In an earlier blog we wrote about how to judge whether or not your child is ready to go to camp and pointed out that it really depends on your unique child and their level of maturity. One mother, Christine, puts it this way, “each kid is different…each mum is different …so I do not feel I can really give blanket advice. . .” However, Christine’s 12 year-old son was ready to go to camp—so ready that last summer he came to Camp Weequahic from Switzerland and arrived without knowing a single other camper!
Nicolas had mostly attended an international school and studied English in Switzerland, so his communication skills were well developed and he felt comfortable with the prospect of adjusting to a new culture. He had also previously visited the United States and after switching to Swiss school last year, his mother wanted him to retain his fluency in English, learn about American culture first hand, and make American friends. Christine says there are a number of American camps that promote their programs in Switzerland but she avoided their outreach since she “did not want to send Nicolas to the United States just to meet other French guys!!!”
Christine decided instead to look for a “really American camp” on the internet and spent a lot of time researching and comparing her options. What guided her final choice was the Camp Weequahic website with its video clips, and she was drawn to the camp’s obviously family atmosphere. After all, she was sending him a long way to try different things and have new experiences! Since Nicolas travelled from Europe, a three-week session seemed the perfect fit—two weeks seemed too short and four weeks seemed too long for a first time camp experience across the Atlantic.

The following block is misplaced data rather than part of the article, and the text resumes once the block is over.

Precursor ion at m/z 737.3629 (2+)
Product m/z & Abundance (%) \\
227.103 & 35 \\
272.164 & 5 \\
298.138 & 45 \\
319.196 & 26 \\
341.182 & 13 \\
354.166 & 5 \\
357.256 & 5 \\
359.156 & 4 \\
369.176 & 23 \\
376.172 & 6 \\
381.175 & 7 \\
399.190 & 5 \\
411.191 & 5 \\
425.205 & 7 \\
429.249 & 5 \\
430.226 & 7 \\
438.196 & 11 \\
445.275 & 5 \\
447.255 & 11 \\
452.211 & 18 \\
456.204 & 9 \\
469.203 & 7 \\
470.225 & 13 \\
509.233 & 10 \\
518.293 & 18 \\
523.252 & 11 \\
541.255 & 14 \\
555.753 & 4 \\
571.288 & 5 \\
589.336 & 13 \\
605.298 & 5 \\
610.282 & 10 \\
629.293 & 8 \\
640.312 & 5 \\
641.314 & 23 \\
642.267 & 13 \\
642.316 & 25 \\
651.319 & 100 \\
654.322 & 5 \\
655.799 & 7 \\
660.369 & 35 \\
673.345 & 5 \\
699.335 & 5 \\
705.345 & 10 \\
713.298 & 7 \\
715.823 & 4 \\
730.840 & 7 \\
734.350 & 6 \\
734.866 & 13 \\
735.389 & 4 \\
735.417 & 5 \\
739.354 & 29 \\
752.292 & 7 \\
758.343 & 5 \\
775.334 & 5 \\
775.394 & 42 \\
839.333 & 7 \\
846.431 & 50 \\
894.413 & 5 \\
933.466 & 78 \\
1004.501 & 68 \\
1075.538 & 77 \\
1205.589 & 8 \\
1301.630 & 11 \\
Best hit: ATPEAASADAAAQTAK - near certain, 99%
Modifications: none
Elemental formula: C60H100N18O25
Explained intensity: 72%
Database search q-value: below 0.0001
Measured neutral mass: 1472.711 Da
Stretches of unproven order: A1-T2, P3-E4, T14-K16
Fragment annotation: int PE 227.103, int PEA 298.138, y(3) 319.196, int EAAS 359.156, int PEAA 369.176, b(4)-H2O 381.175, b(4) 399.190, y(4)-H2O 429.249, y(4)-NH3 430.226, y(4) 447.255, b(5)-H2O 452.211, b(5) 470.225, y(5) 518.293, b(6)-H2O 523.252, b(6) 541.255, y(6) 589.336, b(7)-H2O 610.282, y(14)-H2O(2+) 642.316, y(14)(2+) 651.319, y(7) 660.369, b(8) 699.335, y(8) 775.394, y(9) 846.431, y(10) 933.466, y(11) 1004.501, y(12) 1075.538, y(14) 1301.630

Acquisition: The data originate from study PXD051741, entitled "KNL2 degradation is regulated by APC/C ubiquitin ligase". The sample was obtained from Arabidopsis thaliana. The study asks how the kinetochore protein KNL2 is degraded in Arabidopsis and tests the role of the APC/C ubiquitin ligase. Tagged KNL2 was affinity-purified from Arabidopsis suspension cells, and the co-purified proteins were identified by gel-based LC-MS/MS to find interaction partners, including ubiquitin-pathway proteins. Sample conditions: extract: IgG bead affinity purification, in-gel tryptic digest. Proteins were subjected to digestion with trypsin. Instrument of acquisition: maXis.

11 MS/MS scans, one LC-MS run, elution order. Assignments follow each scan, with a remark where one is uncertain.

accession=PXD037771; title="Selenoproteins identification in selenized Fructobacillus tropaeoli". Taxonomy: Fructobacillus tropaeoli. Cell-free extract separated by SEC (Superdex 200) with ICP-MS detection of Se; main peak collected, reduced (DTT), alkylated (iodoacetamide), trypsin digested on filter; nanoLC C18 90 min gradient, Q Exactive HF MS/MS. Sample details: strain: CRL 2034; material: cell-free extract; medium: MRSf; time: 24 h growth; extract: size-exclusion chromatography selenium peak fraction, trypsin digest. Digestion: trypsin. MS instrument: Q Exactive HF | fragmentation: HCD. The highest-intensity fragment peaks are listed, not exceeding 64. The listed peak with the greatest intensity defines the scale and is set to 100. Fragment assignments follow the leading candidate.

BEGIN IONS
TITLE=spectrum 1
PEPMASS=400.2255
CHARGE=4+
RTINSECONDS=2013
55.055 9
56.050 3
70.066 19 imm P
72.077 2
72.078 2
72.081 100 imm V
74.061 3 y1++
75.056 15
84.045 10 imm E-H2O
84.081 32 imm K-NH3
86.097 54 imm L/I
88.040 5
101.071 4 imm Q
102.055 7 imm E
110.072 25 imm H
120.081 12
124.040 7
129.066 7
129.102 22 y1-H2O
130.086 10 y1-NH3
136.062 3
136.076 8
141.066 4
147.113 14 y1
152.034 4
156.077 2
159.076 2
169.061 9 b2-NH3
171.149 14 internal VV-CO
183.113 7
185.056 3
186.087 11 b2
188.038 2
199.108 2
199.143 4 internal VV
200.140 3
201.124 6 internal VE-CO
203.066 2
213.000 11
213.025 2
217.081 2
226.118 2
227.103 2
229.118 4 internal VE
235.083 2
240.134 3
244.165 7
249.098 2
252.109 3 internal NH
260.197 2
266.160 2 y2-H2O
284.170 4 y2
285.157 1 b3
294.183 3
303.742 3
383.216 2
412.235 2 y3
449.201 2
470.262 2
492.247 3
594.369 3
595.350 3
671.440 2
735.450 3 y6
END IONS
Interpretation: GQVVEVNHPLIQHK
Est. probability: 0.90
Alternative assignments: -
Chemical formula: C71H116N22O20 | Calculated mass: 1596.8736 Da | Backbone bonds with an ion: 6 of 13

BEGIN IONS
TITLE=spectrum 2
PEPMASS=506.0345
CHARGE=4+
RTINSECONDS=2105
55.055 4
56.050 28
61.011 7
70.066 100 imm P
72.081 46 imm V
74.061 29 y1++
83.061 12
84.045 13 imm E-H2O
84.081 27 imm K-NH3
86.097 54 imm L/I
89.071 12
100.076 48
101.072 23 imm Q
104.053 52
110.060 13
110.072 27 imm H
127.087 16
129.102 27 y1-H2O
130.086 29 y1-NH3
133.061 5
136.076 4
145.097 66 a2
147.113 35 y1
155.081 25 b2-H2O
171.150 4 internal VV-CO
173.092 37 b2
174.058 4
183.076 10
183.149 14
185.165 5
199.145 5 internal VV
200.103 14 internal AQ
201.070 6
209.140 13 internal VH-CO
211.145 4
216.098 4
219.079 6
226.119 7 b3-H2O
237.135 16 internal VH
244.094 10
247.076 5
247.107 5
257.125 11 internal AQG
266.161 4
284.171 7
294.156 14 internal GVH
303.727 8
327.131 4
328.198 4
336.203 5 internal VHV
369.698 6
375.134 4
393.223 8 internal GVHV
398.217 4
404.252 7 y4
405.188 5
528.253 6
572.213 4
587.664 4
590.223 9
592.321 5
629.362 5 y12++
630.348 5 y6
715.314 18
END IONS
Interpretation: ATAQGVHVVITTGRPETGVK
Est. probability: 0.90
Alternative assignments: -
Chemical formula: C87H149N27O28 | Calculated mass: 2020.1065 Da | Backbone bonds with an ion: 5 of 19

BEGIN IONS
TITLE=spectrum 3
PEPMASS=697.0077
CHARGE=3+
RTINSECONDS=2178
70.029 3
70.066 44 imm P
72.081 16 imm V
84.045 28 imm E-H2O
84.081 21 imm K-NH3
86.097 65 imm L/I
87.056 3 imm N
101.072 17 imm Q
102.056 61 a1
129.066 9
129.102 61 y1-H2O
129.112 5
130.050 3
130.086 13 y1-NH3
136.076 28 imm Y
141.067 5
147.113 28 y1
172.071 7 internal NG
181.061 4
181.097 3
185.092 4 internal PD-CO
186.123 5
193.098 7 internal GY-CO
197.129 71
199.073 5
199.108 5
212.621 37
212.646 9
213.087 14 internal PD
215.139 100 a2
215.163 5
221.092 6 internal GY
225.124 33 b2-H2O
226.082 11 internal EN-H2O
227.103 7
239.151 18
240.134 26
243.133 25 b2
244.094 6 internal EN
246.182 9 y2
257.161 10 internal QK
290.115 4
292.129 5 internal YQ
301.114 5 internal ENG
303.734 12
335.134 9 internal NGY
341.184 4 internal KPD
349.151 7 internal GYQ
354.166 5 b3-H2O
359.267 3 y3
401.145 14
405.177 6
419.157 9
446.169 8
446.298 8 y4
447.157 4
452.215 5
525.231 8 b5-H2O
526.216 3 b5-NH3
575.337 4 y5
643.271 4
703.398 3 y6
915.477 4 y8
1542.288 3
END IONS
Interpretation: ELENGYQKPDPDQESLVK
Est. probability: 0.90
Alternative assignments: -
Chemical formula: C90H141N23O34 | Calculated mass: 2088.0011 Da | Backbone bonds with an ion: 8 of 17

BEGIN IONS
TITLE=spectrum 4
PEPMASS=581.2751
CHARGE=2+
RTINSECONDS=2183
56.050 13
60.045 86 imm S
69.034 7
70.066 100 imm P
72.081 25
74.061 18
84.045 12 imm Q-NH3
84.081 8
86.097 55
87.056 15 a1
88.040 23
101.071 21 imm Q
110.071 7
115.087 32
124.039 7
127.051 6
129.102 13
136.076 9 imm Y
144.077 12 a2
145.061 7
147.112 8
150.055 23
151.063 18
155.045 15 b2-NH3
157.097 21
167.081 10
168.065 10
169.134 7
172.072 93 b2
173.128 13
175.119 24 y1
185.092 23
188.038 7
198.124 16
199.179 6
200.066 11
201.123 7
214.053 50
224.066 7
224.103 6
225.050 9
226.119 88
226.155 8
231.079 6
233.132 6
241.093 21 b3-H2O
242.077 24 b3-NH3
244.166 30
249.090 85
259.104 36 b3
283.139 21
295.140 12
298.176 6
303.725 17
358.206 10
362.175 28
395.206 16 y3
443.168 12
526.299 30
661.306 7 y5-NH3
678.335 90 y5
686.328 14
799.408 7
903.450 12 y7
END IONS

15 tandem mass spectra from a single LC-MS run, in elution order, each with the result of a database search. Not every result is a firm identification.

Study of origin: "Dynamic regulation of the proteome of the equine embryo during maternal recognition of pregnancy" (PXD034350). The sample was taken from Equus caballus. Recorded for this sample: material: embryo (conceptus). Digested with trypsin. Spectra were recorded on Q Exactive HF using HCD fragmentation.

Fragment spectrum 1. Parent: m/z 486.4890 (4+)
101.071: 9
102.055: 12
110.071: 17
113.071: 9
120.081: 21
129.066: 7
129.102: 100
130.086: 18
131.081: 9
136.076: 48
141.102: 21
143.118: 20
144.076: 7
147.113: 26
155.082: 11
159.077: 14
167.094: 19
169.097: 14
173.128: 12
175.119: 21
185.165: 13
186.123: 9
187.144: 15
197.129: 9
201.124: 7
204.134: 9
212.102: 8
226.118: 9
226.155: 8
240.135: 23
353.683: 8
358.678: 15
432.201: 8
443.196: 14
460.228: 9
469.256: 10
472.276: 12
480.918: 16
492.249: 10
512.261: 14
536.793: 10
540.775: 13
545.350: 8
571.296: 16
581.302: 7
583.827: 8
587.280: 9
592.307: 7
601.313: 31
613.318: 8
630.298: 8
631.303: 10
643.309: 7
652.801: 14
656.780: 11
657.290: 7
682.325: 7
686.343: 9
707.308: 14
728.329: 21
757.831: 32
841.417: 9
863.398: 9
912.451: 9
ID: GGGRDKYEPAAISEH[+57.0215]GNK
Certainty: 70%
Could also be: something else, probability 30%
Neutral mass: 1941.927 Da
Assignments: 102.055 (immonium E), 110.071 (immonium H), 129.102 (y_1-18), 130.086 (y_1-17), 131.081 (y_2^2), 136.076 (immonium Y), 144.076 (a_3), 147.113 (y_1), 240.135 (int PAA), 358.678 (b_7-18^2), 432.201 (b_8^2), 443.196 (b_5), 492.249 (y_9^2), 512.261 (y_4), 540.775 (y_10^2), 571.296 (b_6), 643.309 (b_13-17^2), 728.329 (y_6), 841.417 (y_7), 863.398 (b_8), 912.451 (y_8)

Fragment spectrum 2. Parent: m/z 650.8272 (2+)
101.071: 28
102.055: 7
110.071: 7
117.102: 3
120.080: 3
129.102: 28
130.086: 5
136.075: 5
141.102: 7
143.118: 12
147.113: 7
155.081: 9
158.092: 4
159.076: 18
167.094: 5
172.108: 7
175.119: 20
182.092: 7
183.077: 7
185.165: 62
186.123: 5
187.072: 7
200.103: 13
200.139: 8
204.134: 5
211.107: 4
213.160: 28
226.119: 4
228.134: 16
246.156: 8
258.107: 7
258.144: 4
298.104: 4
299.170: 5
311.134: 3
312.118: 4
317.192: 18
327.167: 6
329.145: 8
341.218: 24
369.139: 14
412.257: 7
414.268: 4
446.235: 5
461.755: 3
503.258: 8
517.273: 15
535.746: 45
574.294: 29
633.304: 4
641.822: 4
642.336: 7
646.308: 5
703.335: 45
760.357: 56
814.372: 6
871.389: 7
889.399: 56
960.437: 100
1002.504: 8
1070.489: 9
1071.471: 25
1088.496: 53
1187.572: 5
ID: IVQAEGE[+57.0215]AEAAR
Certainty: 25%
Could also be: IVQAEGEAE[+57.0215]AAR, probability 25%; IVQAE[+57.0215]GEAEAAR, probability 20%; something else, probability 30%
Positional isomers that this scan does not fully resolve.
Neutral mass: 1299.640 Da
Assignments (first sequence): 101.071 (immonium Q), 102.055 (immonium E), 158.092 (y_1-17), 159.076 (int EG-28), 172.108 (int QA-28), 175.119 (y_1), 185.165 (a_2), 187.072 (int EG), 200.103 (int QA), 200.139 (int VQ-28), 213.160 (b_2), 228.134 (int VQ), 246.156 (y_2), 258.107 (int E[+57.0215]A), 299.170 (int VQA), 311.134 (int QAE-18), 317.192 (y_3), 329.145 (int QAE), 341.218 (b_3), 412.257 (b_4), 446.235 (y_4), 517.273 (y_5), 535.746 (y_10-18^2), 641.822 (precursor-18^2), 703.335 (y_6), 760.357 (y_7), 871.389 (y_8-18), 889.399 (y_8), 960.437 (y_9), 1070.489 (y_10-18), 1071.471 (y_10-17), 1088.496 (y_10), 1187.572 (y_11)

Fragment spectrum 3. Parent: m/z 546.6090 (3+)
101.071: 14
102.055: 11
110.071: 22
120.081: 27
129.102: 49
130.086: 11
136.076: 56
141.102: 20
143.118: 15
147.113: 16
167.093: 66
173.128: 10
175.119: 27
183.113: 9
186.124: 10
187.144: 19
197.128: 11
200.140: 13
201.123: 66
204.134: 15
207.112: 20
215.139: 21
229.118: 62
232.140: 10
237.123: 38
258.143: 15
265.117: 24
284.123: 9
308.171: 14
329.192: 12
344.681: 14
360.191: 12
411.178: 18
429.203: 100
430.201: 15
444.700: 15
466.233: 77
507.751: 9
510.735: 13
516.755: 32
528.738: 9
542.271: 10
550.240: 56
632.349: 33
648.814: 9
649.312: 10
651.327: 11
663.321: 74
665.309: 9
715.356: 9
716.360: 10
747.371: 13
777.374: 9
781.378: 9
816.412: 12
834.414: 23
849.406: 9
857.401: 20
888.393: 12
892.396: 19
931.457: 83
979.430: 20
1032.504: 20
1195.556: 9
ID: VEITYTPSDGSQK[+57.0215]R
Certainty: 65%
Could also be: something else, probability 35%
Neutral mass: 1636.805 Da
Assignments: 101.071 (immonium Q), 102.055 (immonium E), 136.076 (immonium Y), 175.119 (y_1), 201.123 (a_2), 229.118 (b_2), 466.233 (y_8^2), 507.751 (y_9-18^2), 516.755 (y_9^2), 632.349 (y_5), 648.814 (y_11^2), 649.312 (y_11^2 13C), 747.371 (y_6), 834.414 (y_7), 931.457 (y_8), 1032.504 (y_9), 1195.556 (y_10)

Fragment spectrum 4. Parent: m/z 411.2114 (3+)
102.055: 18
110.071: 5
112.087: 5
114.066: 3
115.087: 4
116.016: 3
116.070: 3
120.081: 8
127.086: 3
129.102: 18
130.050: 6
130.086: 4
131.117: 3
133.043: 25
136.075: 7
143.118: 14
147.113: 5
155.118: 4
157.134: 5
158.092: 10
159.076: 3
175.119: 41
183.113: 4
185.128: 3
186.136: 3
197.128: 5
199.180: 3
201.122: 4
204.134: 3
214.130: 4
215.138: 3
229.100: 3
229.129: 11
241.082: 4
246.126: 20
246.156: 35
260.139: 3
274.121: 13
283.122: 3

Nicolas travelled to camp with his mother and then later flew back to Europe by himself after the Weequahic staff put him right on the plane at Newark Airport. (It’s also worth mentioning that each airline has its own rules about when and how children can fly alone.)
Christine’s nieces both had a wonderful camp experience in the United States, but Christine felt that Nicolas would be more open to forging friendships and getting to know American kids, if he ventured on his own—and every mother understands that each child is different! Nicolas completely agreed about coming to camp on his own and since he was a little familiar with American culture and speaks English, that’s what worked for him.
In Geneva, Nicolas has developed friendships with students from all over the world and his mother’s commitment to raising a globally-aware child was well under way, but coming to the United States added a whole new level of intercultural awareness. For example, camp gave Nicolas time to develop deeper relationships with Americans his own age and broaden his knowledge about the game and traditions of baseball. He also experienced cultural details that a tourist might miss. Nicolas loved Camp Weequahic so much that he wants to return and is now dreaming of coming back as a CIT (Counselor in Training). His younger brother has also caught camp fever and wants his turn as a camper too!
No matter how many miles a camper literally travels to camp, the adventure stretches them in many ways and contributes to measurable personal development. Campers return changed from both travel and their personal journey–and in Nicolas’ case, even more fluent in American English! Have you sent your child on a long distance to camp? How did the experience help your child develop self-reliance and skills? How did you decide what your child could handle?
Thank you so much for sharing your story, Christine and Nicolas!